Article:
Thanks to numerous studies by eminent historians and researchers in France and elsewhere, the true story of Joan of Arc is nowadays accessible and, in general, quite well known throughout the world. It is a story which transcends the terms “myth”, “legend” and “folklore” that have so often been used in connection with her, for our knowledge about Joan the Maid is based on scrupulously authentic documents: chronicles, public and private letters, records of the Parliament in Paris, manuscripts signed by notaries, and the transcripts of the two trials she endured, one while she was alive and the other after her death, all of which have been meticulously sifted through using the most rigorous historical methods. Unfortunately, this has not prevented all manner of legends and false historical accounts being presented as hidden truths or even new discoveries. However, what has astonished me most during the preparation of this project is how easily even cultured people can overlook essential information, such as the signing of the Treaty of Troyes, which underlies the very origin and culmination of this long and ancient conflict in which the English and the French were violently pitted against each other. “Without the senses there is no memory, and without memory there is no intelligence,” recalls Voltaire in his Aventure de la mémoire (1773). That is why, important though it is, our individual memory often hinges on the facts, knowledge and experiences that are dear and close to us, or that have made a deep impression on us. The sum total of all these memories shapes the historical memory of a people, which in turn determines our ability to keep alive not only the memory of heroic and extraordinary feats accomplished by men and women of the past, but also the tragedy and suffering of individuals who have struggled – often alone, as in the case of the Maid of Orleans – against stifling ideologies and lethal fanaticism. Absolute evil is always the evil that man inflicts on his fellow man. Although we say nothing here that has not been said and repeated before, we echo the words of Régine Pernoud, who writes: “the past offers no example of a destiny more extra-ordinary than that of this nineteen-year-old "Maid". Whether one regards her as an emissary from God or a heroine with a mission to liberate her people, nobody remains indifferent to her: from Voltaire to Schiller, from Anatole France and Renan to Péguy and Claudel, from Chartists to amateur historians, from Japanese scholars to Russian academics… all have been fascinated by her.”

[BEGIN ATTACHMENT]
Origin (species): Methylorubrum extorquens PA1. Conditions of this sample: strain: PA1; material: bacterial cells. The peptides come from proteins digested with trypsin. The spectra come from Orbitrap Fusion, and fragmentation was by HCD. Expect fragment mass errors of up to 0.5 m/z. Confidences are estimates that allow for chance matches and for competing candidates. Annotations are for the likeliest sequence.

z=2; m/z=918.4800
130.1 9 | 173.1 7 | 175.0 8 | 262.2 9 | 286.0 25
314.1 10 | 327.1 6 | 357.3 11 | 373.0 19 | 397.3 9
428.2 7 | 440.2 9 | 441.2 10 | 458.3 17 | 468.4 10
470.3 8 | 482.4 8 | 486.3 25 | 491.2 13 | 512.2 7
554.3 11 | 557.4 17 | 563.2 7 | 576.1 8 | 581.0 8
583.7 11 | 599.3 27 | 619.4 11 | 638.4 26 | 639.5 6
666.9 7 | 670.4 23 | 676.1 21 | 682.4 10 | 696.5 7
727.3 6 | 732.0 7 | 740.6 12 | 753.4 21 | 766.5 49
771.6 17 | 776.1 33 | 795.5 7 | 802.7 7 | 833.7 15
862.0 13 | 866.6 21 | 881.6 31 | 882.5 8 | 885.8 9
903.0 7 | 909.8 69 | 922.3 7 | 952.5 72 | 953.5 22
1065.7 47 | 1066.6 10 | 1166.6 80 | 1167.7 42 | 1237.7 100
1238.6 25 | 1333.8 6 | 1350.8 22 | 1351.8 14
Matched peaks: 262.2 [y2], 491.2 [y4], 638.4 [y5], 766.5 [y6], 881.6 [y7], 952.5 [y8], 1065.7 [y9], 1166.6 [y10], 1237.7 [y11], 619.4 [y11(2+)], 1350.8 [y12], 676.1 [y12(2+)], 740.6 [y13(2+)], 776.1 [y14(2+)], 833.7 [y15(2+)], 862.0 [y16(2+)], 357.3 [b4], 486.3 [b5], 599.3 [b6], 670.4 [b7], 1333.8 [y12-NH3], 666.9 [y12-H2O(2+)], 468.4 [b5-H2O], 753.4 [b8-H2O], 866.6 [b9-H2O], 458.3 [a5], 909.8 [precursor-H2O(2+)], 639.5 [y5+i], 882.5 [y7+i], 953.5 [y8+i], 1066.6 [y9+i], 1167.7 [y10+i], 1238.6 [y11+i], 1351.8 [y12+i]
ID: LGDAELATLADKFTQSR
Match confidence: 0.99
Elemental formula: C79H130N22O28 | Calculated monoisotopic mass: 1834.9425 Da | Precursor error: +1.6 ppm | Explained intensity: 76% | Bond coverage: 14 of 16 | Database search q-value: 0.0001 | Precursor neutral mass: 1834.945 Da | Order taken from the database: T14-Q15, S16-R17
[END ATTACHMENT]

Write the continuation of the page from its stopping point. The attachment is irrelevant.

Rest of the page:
As always, our CD-books are characterised by their presentation of a selection of music and texts which bear a direct relation to certain specific moments in history, a history to which we endeavour to give a spoken voice – in this case, that of Joan and her contemporaries (witnesses and inquisitors at her trials) – and its corresponding “soundtrack”. This soundtrack includes music from the period, as well as new music composed in 1993 to illustrate Joan’s epic story as told in two films directed by Jacques Rivette (Jeanne la Pucelle: Les Batailles and Jeanne la Pucelle: Les Prisons), and music written in 2011 for the concert given on 16th November at La Cité de la Musique in Paris. The music is accompanied by up-to-date texts and commentaries by leading specialists, enabling us to comprehend and gain greater insight into the rich complexity and relevance of the outstanding events of a story without equal. It is in honour of the six-hundredth anniversary of the birth of Joan the Maid and her amazing epic that we have prepared and carried out this project - a different perspective on the life of a young girl cruelly burned at the stake when she was only nineteen years old. It takes the form of a new CD-book, which contains and combines printed texts, recited texts, vocal and instrumental pieces and reproductions of paintings and miniatures from the period, illustrating the key events in her short life and the long conflict between the French and the English.
It is probably true to say that Joan of Arc’s meeting with Dauphin Charles was a turning point in the modern history of France. And it was above all the epic career of this young peasant girl and her journey from her village in Lorraine to Rheims Cathedral, passing on the way through Vaucouleurs, Chinon and Orléans, which brought about the miraculous outcome leading to Charles VII’s reign. Illegally barred from succeeding to the throne by the Treaty of Troyes in 1420, challenged by the majority of his people, disowned by his mother, Isabeau of Bavaria, and with a mad king for a father, he ultimately drove the English out of his kingdom and brought the Hundred Years War to a conclusion, subdued the feudal lords, and reformed the justice system, the army, the economy and the administration, despite innumerable acts of treason and conspiracy against him. After Joan’s martyrdom, a people who had been torn apart by the feud between the Armagnacs and the Burgundians became a nation.
It is a much more straightforward task to reconstruct an historical approach to a period remote from our own on the basis of chronicles, texts and documents than to recapture the spirit and character of the music of that period, some of which has been lost forever, while some has survived in the form of compilations or manuscripts which bear no obvious relationship to what was once their everyday use and purpose.